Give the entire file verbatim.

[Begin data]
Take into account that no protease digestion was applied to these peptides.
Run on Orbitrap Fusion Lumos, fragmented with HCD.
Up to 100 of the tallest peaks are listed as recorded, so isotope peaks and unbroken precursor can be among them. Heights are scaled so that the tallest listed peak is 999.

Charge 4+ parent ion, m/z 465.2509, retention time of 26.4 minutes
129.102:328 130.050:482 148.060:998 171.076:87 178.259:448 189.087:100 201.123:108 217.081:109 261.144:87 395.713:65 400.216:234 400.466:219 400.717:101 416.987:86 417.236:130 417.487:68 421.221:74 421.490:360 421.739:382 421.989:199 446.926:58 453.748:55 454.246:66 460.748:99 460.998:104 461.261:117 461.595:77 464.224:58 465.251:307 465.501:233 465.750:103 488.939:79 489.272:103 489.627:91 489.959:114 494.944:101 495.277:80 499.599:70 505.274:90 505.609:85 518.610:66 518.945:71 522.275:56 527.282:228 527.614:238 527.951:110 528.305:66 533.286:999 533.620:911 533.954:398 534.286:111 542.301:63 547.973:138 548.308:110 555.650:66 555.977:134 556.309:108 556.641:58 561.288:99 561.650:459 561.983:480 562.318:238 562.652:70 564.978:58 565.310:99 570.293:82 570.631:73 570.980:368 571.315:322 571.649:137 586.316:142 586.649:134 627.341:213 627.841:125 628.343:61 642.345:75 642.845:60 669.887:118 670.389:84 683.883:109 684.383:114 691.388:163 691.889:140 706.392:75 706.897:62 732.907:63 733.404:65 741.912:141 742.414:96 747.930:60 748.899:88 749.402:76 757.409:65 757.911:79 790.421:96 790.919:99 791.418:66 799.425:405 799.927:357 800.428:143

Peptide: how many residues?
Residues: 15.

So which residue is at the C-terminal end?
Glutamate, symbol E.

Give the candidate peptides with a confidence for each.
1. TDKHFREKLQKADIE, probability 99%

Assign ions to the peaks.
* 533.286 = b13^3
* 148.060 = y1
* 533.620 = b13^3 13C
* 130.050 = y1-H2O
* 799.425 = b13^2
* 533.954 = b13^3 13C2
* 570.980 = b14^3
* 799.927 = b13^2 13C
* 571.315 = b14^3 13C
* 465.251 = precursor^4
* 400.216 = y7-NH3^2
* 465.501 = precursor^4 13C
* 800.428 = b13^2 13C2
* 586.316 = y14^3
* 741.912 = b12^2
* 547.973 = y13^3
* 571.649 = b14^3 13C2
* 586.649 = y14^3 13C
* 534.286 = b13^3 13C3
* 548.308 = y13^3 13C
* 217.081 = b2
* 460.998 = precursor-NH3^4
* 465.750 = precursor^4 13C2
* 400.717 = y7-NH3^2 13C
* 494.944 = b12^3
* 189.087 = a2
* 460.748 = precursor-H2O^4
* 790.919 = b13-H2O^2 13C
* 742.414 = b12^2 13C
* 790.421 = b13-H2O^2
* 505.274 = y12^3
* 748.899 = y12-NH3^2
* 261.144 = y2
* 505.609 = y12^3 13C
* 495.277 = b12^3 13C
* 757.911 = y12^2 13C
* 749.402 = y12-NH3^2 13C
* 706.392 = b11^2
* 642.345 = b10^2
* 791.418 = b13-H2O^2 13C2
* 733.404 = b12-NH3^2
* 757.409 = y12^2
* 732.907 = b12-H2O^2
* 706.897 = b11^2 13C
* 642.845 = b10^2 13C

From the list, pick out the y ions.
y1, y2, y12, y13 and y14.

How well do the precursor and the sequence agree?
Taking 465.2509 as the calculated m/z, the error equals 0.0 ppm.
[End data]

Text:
Take into account that no protease digestion was applied to these peptides.
Run on Orbitrap Fusion Lumos, fragmented with HCD.
Up to 100 of the tallest peaks are listed as recorded, so isotope peaks and unbroken precursor can be among them. Heights are scaled so that the tallest listed peak is 999.

Charge 4+ parent ion, m/z 465.2509, retention time of 26.4 minutes
129.102:328 130.050:482 148.060:998 171.076:87 178.259:448 189.087:100 201.123:108 217.081:109 261.144:87 395.713:65 400.216:234 400.466:219 400.717:101 416.987:86 417.236:130 417.487:68 421.221:74 421.490:360 421.739:382 421.989:199 446.926:58 453.748:55 454.246:66 460.748:99 460.998:104 461.261:117 461.595:77 464.224:58 465.251:307 465.501:233 465.750:103 488.939:79 489.272:103 489.627:91 489.959:114 494.944:101 495.277:80 499.599:70 505.274:90 505.609:85 518.610:66 518.945:71 522.275:56 527.282:228 527.614:238 527.951:110 528.305:66 533.286:999 533.620:911 533.954:398 534.286:111 542.301:63 547.973:138 548.308:110 555.650:66 555.977:134 556.309:108 556.641:58 561.288:99 561.650:459 561.983:480 562.318:238 562.652:70 564.978:58 565.310:99 570.293:82 570.631:73 570.980:368 571.315:322 571.649:137 586.316:142 586.649:134 627.341:213 627.841:125 628.343:61 642.345:75 642.845:60 669.887:118 670.389:84 683.883:109 684.383:114 691.388:163 691.889:140 706.392:75 706.897:62 732.907:63 733.404:65 741.912:141 742.414:96 747.930:60 748.899:88 749.402:76 757.409:65 757.911:79 790.421:96 790.919:99 791.418:66 799.425:405 799.927:357 800.428:143

Peptide: how many residues?
Residues: 15.

So which residue is at the C-terminal end?
Glutamate, symbol E.

Give the candidate peptides with a confidence for each.
1. TDKHFREKLQKADIE, probability 99%

Assign ions to the peaks.
* 533.286 = b13^3
* 148.060 = y1
* 533.620 = b13^3 13C
* 130.050 = y1-H2O
* 799.425 = b13^2
* 533.954 = b13^3 13C2
* 570.980 = b14^3
* 799.927 = b13^2 13C
* 571.315 = b14^3 13C
* 465.251 = precursor^4
* 400.216 = y7-NH3^2
* 465.501 = precursor^4 13C
* 800.428 = b13^2 13C2
* 586.316 = y14^3
* 741.912 = b12^2
* 547.973 = y13^3
* 571.649 = b14^3 13C2
* 586.649 = y14^3 13C
* 534.286 = b13^3 13C3
* 548.308 = y13^3 13C
* 217.081 = b2
* 460.998 = precursor-NH3^4
* 465.750 = precursor^4 13C2
* 400.717 = y7-NH3^2 13C
* 494.944 = b12^3
* 189.087 = a2
* 460.748 = precursor-H2O^4
* 790.919 = b13-H2O^2 13C
* 742.414 = b12^2 13C
* 790.421 = b13-H2O^2
* 505.274 = y12^3
* 748.899 = y12-NH3^2
* 261.144 = y2
* 505.609 = y12^3 13C
* 495.277 = b12^3 13C
* 757.911 = y12^2 13C
* 749.402 = y12-NH3^2 13C
* 706.392 = b11^2
* 642.345 = b10^2
* 791.418 = b13-H2O^2 13C2
* 733.404 = b12-NH3^2
* 757.409 = y12^2
* 732.907 = b12-H2O^2
* 706.897 = b11^2 13C
* 642.845 = b10^2 13C

From the list, pick out the y ions.
y1, y2, y12, y13 and y14.

How well do the precursor and the sequence agree?
Taking 465.2509 as the calculated m/z, the error equals 0.0 ppm.